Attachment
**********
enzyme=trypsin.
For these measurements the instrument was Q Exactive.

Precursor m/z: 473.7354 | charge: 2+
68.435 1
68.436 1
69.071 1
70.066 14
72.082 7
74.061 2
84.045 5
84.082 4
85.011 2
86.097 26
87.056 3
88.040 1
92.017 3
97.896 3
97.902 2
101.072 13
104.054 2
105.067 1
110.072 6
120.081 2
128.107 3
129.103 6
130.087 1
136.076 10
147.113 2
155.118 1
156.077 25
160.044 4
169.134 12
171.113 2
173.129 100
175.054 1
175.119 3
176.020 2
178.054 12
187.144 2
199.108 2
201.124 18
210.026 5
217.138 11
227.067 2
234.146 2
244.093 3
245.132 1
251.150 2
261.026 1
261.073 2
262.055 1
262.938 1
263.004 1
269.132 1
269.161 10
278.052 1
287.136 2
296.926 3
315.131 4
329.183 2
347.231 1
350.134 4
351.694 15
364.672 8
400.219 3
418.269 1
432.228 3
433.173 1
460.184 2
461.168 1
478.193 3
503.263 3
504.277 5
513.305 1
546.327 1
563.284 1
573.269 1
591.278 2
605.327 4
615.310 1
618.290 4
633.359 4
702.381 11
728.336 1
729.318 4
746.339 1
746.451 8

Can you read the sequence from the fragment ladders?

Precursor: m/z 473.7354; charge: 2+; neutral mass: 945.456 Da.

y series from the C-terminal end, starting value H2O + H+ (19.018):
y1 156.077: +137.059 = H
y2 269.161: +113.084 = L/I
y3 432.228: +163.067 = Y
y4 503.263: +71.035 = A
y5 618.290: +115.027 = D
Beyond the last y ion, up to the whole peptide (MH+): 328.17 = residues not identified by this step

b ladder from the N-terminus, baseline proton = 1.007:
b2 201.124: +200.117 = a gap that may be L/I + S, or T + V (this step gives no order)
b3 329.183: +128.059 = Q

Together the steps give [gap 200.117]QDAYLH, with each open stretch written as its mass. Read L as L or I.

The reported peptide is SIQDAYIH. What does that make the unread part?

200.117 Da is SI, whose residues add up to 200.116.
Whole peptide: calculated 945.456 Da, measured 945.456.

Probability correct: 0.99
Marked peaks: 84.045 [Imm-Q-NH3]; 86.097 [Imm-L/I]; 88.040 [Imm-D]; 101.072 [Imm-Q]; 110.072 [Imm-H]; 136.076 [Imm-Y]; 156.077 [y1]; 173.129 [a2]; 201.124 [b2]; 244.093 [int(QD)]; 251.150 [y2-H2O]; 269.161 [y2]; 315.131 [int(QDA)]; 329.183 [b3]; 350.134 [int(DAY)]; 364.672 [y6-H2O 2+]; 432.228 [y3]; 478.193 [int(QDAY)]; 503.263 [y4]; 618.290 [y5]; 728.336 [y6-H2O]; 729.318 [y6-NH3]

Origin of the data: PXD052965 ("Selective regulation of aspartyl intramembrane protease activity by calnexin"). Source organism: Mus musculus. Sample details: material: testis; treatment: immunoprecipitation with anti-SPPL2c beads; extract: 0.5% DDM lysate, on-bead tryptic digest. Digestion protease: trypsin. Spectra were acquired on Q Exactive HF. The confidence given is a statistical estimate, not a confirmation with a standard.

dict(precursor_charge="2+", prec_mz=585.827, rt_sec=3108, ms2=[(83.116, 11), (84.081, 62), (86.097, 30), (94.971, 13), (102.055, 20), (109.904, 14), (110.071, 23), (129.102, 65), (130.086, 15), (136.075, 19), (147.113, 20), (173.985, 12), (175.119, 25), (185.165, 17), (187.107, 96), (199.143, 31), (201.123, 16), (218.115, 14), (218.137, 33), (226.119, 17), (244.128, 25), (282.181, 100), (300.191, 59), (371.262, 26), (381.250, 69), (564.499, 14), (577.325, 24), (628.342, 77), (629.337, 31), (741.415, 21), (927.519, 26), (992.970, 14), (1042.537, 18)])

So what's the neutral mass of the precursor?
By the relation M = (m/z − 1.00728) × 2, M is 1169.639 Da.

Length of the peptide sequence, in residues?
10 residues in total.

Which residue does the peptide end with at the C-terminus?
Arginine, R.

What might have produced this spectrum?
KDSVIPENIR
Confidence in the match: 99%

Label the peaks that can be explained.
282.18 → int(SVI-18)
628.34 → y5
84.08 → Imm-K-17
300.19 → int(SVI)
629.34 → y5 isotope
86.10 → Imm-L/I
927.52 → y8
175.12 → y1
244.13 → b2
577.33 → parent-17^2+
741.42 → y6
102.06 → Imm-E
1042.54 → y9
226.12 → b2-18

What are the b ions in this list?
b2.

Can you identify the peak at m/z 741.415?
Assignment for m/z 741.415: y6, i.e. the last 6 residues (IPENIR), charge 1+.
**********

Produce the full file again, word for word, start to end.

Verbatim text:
enzyme=trypsin.
For these measurements the instrument was Q Exactive.

Precursor m/z: 473.7354 | charge: 2+
68.435 1
68.436 1
69.071 1
70.066 14
72.082 7
74.061 2
84.045 5
84.082 4
85.011 2
86.097 26
87.056 3
88.040 1
92.017 3
97.896 3
97.902 2
101.072 13
104.054 2
105.067 1
110.072 6
120.081 2
128.107 3
129.103 6
130.087 1
136.076 10
147.113 2
155.118 1
156.077 25
160.044 4
169.134 12
171.113 2
173.129 100
175.054 1
175.119 3
176.020 2
178.054 12
187.144 2
199.108 2
201.124 18
210.026 5
217.138 11
227.067 2
234.146 2
244.093 3
245.132 1
251.150 2
261.026 1
261.073 2
262.055 1
262.938 1
263.004 1
269.132 1
269.161 10
278.052 1
287.136 2
296.926 3
315.131 4
329.183 2
347.231 1
350.134 4
351.694 15
364.672 8
400.219 3
418.269 1
432.228 3
433.173 1
460.184 2
461.168 1
478.193 3
503.263 3
504.277 5
513.305 1
546.327 1
563.284 1
573.269 1
591.278 2
605.327 4
615.310 1
618.290 4
633.359 4
702.381 11
728.336 1
729.318 4
746.339 1
746.451 8

Can you read the sequence from the fragment ladders?

Precursor: m/z 473.7354; charge: 2+; neutral mass: 945.456 Da.

y series from the C-terminal end, starting value H2O + H+ (19.018):
y1 156.077: +137.059 = H
y2 269.161: +113.084 = L/I
y3 432.228: +163.067 = Y
y4 503.263: +71.035 = A
y5 618.290: +115.027 = D
Beyond the last y ion, up to the whole peptide (MH+): 328.17 = residues not identified by this step

b ladder from the N-terminus, baseline proton = 1.007:
b2 201.124: +200.117 = a gap that may be L/I + S, or T + V (this step gives no order)
b3 329.183: +128.059 = Q

Together the steps give [gap 200.117]QDAYLH, with each open stretch written as its mass. Read L as L or I.

The reported peptide is SIQDAYIH. What does that make the unread part?

200.117 Da is SI, whose residues add up to 200.116.
Whole peptide: calculated 945.456 Da, measured 945.456.

Probability correct: 0.99
Marked peaks: 84.045 [Imm-Q-NH3]; 86.097 [Imm-L/I]; 88.040 [Imm-D]; 101.072 [Imm-Q]; 110.072 [Imm-H]; 136.076 [Imm-Y]; 156.077 [y1]; 173.129 [a2]; 201.124 [b2]; 244.093 [int(QD)]; 251.150 [y2-H2O]; 269.161 [y2]; 315.131 [int(QDA)]; 329.183 [b3]; 350.134 [int(DAY)]; 364.672 [y6-H2O 2+]; 432.228 [y3]; 478.193 [int(QDAY)]; 503.263 [y4]; 618.290 [y5]; 728.336 [y6-H2O]; 729.318 [y6-NH3]

Origin of the data: PXD052965 ("Selective regulation of aspartyl intramembrane protease activity by calnexin"). Source organism: Mus musculus. Sample details: material: testis; treatment: immunoprecipitation with anti-SPPL2c beads; extract: 0.5% DDM lysate, on-bead tryptic digest. Digestion protease: trypsin. Spectra were acquired on Q Exactive HF. The confidence given is a statistical estimate, not a confirmation with a standard.

dict(precursor_charge="2+", prec_mz=585.827, rt_sec=3108, ms2=[(83.116, 11), (84.081, 62), (86.097, 30), (94.971, 13), (102.055, 20), (109.904, 14), (110.071, 23), (129.102, 65), (130.086, 15), (136.075, 19), (147.113, 20), (173.985, 12), (175.119, 25), (185.165, 17), (187.107, 96), (199.143, 31), (201.123, 16), (218.115, 14), (218.137, 33), (226.119, 17), (244.128, 25), (282.181, 100), (300.191, 59), (371.262, 26), (381.250, 69), (564.499, 14), (577.325, 24), (628.342, 77), (629.337, 31), (741.415, 21), (927.519, 26), (992.970, 14), (1042.537, 18)])

So what's the neutral mass of the precursor?
By the relation M = (m/z − 1.00728) × 2, M is 1169.639 Da.

Length of the peptide sequence, in residues?
10 residues in total.

Which residue does the peptide end with at the C-terminus?
Arginine, R.

What might have produced this spectrum?
KDSVIPENIR
Confidence in the match: 99%

Label the peaks that can be explained.
282.18 → int(SVI-18)
628.34 → y5
84.08 → Imm-K-17
300.19 → int(SVI)
629.34 → y5 isotope
86.10 → Imm-L/I
927.52 → y8
175.12 → y1
244.13 → b2
577.33 → parent-17^2+
741.42 → y6
102.06 → Imm-E
1042.54 → y9
226.12 → b2-18

What are the b ions in this list?
b2.

Can you identify the peak at m/z 741.415?
Assignment for m/z 741.415: y6, i.e. the last 6 residues (IPENIR), charge 1+.